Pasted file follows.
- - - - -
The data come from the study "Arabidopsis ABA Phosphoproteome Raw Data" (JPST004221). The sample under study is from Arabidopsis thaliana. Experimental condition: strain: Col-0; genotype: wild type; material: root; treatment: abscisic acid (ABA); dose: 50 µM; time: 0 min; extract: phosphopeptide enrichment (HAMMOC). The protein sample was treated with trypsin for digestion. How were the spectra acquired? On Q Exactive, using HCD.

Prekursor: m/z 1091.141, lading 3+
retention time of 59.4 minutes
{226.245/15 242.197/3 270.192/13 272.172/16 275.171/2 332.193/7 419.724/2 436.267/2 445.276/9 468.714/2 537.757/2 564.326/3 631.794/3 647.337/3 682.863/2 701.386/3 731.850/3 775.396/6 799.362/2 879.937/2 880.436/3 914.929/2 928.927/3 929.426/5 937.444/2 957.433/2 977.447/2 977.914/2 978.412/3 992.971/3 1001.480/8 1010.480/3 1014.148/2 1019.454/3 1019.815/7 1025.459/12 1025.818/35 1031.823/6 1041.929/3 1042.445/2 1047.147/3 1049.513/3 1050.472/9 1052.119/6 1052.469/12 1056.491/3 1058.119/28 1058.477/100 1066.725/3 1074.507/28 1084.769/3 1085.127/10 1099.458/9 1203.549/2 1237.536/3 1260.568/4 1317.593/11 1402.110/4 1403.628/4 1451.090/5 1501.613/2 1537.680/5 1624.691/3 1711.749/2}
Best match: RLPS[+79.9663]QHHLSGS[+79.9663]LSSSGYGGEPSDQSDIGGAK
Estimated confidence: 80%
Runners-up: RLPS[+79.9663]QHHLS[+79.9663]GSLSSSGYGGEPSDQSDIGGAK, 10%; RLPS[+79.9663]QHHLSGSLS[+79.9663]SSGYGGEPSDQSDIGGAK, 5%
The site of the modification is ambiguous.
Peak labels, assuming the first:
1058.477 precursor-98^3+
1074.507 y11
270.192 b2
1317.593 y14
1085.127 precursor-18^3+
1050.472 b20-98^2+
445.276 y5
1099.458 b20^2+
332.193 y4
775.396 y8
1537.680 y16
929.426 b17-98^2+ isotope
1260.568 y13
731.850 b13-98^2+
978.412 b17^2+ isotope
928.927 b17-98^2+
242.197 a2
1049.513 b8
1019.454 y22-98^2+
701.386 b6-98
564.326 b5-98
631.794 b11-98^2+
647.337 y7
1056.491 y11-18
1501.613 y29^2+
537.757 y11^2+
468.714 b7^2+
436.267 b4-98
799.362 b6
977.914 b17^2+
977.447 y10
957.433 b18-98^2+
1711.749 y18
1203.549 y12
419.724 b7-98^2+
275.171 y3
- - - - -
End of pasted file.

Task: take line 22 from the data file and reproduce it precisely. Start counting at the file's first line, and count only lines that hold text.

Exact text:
1260.568 y13